A lot of people start with "mobile-first" design approach to ensure their website looks best on both desktop and mobile. This is an easy way to start, but it's not always the best way.
So what's a "mobile-first" design approach? It’s a term that refers to starting your design on a mobile size screen, with the idea that the majority of users will view your website on mobile. When should you use this approach and how do you get your designs to look great everywhere? We’ve got the answers for you!
Look at your target audience
It’s VERY important to identify that your target market actually does look at mobile first. For example, if you’re targeting to a group of hospitals for a B2B product, they will likely be using their work computer when landing on your website. So this approach should only be if more than 50% of your target audience will land on your website on mobile.
Assess your creative process
When designing mobile-first, you may loose some creativity that you could have on a desktop. For example, in our design approach we like to go BIG with lots of ideas first and then simplify. This is because it’s much harder to expand on not a lot of ideas and it’s much easier to narrow down on the ideas that you like. When designing mobile-first, you start with a limited amount of room, which in some cases can feel like a limited mindset.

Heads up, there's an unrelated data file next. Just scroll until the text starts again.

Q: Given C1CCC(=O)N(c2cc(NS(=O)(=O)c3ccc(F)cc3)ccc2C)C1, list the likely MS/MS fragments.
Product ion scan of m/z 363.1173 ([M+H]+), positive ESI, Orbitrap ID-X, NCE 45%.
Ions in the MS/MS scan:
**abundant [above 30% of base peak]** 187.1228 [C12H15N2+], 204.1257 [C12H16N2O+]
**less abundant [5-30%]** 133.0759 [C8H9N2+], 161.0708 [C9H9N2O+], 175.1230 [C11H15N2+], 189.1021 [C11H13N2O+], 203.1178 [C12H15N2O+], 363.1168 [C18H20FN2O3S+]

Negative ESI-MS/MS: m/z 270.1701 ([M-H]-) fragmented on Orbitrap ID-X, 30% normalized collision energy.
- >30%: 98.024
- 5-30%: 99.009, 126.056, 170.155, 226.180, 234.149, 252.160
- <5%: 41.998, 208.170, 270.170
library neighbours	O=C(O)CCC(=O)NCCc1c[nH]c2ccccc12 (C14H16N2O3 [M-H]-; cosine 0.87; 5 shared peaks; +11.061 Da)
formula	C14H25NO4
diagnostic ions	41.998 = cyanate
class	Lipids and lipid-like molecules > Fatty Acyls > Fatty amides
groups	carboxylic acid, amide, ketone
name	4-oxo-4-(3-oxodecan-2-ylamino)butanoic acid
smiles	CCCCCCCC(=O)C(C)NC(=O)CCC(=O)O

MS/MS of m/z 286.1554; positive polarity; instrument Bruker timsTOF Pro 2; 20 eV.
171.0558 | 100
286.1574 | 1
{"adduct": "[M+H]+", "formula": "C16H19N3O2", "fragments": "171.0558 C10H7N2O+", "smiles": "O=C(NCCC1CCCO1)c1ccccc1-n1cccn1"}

Consider animations and interactions
The mobile-first approach is also not the best for projects that want a lot of animation and interactivity. Those complex interactions don’t hold up well on every device, so if you’re thinking of having that on your website, make sure your user base is also landing on desktop in addition to mobile so that they will see it!
Key tip: A good rule of thumb is to always treat animation and interactions as an add-on (don’t make it your core appeal because it doesn’t show up well on every device).
Analyze the complexity of your features
The mobile-first approach also can limit your thoughts on function. This is an important one because a lot of web platforms will have an enhanced version available on desktop and a limited version available on mobile. So if you start with just mobile in mind, you end up trying to cram every single feature on a small screen.
Whereas, you want to have your core features on a small screen and then additional features available on a bigger screen! Think AppleWatch for example. The apps on AppleWatch have very limited functionality because of how small the screen is.
Overall, it is absolutely important to make sure your designs are mobile-friendly — this is a must! But starting every single design on mobile in your process doesn’t work for every single project. Start by considering your needs, and then approach the design with desktop first if needed.
Considering Iris Design Collaborative for your next website project? Contact us at email@example.com.